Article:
World Bank Group plans to increase climate financing to about $29 billion annually, its President, Dr. Jim Yong Kim, has said.
The increase, he said at the on-going International Monetary Fund (IMF)/World Bank Group meetings in Lima, Peru, will boost global efforts and help countries tackle the impact of climate change and move toward low-carbon growth.
[pull_quote_center]According to Kim, 21 per cent of the Bank Group’s current funding is climate related, adding that the amount could rise to 28 per cent in 2020 in response to clients’ demand.[/pull_quote_center]
The projected increase is about one-third jump in climate financing.
The International Development Bank now provides an average of $10.3 billion a year in direct financing for climate action.
If current financing levels were maintained, this would mean an increase to $16 billion in 2020,” he said, pointing out that the Bank Group plans to continue current levels of leveraging co-financing for climate-related projects at current financing levels, that could mean up to another $13 billion a year in 2020. The direct financing and leveraged co-financing together, Kim said, represents an estimated $29 billion.
The World Bank Group’s announcement came in response to developing countries’ calls for new resources to help address climate challenges.
[pull_quote_center]“We are committed to scaling up our support for developing countries to battle climate change,” Kim said.[/pull_quote_center]
“As we move closer to Paris, countries have identified trillions of dollars of climate-related needs. The bank, with the support of our members, will respond ambitiously to this great challenge.”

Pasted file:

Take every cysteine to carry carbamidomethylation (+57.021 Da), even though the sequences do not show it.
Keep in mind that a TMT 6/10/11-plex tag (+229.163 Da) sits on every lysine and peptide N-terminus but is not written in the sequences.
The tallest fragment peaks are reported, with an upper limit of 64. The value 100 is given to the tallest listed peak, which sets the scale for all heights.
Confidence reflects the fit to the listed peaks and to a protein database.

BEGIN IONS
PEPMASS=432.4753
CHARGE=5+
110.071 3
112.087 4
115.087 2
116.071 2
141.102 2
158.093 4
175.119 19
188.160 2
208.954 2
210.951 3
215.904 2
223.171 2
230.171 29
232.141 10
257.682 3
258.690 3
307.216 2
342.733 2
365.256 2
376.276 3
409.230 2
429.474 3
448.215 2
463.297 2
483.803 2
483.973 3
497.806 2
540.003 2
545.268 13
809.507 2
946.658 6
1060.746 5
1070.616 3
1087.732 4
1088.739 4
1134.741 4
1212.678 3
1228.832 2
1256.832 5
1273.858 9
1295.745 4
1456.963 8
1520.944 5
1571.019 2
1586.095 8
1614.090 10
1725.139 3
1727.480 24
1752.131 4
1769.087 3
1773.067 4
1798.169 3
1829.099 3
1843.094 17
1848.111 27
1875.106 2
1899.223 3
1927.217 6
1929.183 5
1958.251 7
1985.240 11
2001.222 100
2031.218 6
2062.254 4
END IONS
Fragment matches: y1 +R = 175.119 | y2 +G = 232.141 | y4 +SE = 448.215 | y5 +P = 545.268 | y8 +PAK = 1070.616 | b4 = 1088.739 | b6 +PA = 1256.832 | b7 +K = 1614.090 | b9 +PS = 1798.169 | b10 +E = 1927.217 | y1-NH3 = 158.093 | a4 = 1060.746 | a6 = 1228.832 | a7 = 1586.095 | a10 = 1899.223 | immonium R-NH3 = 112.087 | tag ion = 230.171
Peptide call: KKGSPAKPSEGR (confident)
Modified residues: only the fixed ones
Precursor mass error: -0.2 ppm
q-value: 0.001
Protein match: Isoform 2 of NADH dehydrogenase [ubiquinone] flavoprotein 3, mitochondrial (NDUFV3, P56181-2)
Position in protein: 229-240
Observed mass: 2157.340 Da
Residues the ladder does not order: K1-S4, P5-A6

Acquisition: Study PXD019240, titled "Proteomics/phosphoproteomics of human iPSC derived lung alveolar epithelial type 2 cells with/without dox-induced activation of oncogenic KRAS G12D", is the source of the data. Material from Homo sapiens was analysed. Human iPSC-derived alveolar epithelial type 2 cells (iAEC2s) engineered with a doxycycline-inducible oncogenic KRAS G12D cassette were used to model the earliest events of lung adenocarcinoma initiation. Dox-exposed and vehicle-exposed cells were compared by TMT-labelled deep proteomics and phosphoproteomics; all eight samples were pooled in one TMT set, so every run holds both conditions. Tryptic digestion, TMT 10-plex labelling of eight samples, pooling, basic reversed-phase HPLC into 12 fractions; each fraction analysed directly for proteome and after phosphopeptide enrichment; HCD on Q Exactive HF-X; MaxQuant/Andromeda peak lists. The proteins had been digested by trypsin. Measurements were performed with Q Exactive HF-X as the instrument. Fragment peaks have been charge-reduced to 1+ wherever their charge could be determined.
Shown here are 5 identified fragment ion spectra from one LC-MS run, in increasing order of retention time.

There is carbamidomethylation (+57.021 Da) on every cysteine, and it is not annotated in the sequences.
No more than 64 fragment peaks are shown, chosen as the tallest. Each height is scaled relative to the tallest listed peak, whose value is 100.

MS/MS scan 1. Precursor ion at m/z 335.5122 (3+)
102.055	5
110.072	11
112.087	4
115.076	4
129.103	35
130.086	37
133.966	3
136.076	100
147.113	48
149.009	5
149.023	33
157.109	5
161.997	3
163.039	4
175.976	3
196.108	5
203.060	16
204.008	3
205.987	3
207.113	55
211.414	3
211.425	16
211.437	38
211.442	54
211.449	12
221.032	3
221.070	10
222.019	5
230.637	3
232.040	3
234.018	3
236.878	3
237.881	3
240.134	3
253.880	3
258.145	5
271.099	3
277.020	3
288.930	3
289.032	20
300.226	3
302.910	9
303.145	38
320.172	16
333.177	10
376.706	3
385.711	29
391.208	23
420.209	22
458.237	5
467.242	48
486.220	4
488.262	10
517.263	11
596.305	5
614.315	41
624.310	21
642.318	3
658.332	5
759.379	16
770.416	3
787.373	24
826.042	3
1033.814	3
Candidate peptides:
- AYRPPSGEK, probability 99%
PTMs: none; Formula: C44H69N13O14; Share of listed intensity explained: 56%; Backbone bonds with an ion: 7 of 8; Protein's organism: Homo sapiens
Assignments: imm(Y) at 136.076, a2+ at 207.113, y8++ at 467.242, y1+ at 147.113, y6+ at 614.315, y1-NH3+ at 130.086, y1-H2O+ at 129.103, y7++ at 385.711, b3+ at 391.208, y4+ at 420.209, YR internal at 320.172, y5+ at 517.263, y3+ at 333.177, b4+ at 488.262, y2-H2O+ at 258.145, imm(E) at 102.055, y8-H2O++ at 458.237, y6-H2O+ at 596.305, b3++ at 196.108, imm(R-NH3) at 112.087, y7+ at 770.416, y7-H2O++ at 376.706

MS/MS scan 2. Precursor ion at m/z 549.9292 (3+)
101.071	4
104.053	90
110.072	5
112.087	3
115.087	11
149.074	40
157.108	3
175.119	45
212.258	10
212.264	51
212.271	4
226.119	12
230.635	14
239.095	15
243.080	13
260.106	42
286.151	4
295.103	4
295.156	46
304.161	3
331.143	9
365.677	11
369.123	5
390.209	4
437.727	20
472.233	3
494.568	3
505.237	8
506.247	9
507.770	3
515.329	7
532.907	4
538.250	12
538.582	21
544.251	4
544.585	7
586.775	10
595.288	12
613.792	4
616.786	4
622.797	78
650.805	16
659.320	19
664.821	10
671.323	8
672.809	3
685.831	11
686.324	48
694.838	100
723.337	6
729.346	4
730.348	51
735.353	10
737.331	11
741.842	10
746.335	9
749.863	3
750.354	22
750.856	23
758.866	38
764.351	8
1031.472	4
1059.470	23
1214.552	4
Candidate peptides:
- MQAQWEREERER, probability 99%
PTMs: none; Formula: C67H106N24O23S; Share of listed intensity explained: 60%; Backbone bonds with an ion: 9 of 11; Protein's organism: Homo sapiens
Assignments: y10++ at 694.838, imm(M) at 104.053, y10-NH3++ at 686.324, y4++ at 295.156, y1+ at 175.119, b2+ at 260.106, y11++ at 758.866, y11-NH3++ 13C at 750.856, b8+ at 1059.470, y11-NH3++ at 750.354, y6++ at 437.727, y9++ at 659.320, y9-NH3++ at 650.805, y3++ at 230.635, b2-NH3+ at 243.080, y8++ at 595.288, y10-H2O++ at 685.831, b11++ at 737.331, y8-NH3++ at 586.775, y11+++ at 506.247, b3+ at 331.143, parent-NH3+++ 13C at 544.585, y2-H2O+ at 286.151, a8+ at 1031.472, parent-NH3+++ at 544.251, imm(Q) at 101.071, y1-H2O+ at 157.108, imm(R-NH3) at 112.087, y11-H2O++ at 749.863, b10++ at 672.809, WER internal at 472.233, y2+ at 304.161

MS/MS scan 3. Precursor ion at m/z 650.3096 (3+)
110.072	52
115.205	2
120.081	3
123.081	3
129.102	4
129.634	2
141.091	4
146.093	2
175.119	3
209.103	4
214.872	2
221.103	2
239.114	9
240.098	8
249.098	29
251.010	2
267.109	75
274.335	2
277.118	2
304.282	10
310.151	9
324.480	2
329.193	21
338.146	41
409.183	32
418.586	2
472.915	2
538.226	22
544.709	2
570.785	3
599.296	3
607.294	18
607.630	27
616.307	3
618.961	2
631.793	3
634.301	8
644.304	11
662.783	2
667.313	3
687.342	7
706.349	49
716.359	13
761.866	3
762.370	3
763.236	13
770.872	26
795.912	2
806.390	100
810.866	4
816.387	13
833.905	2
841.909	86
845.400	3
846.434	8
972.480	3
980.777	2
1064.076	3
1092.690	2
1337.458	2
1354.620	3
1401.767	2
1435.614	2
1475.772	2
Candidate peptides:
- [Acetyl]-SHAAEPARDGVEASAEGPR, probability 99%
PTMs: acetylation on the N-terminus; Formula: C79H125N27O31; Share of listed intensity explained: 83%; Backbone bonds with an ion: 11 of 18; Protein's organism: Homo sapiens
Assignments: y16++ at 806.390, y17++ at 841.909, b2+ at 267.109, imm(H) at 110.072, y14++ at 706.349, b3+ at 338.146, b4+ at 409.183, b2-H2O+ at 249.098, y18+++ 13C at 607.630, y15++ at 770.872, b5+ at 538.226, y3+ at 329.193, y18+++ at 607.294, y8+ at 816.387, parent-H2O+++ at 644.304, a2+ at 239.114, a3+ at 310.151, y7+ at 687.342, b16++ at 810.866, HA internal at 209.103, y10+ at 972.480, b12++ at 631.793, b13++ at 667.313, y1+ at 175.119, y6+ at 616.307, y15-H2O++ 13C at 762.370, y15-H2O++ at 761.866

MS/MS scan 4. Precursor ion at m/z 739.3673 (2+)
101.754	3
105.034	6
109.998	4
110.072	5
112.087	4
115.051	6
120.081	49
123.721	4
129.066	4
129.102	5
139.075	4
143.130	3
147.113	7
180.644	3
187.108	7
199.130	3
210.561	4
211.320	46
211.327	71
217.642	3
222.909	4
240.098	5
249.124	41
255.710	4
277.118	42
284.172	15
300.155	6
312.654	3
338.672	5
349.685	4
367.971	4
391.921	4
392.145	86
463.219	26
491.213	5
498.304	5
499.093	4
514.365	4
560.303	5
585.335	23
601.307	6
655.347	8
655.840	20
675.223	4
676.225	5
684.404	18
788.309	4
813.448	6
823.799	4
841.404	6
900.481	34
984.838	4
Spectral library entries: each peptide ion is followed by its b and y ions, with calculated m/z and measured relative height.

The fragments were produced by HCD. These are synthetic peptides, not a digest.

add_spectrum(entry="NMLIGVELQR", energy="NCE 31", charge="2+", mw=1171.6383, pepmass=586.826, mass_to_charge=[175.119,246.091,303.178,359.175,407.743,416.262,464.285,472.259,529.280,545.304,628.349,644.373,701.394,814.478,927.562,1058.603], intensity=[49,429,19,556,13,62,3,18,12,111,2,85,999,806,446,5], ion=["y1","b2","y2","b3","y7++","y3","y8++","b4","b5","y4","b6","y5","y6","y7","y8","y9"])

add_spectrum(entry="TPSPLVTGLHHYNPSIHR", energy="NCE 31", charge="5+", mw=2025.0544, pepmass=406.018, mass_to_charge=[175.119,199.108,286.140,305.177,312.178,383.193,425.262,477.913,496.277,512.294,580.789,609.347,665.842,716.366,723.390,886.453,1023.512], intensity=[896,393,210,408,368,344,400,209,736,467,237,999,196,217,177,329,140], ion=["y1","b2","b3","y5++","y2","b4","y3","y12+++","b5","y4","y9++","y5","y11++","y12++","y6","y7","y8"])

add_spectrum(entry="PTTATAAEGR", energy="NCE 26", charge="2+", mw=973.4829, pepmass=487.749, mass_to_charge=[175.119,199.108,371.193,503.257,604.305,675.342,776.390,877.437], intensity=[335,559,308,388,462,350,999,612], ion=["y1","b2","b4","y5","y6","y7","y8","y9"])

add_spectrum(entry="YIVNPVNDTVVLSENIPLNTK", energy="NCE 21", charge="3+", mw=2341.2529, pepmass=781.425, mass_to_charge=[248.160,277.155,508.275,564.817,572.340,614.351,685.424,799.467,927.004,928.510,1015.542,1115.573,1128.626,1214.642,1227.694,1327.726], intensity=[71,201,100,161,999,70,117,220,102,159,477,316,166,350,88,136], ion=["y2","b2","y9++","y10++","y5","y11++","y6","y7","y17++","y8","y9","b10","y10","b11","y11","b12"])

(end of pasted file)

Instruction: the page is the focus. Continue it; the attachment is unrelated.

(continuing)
The World Bank Group’s climate finance pledge is dependent on clients’ demand and on maintaining current financial capacity. The Bank Group’s Board has agreed to a roadmap to review its shareholding and financing capacity in the coming years.
Earlier, the President of the African Development Bank, Dr. Akinwumi Adesina, said the continent was not getting enough of the billions of dollars in climate change funding, despite being the region that suffers most.
He said the world needs to rethink how it spends that money. Speaking on the sidelines of the International Monetary Fund and World Bank annual meetings in Lima, Peru, Adesina told the AFP, “Africa today contributes just two percent of all greenhouse gas emissions, but Africa is the one that suffers most from the impact of climate change.”
The talks marked the 55-year-old Nigerian’s first major world event since taking up his post in September.
“We need to look at how we’re dividing up (climate funding) to make sure the financing levels are high enough,” said Adesina, Nigeria’s immediate past agriculture minister who was named Forbes magazine’s “African of the Year” in 2013.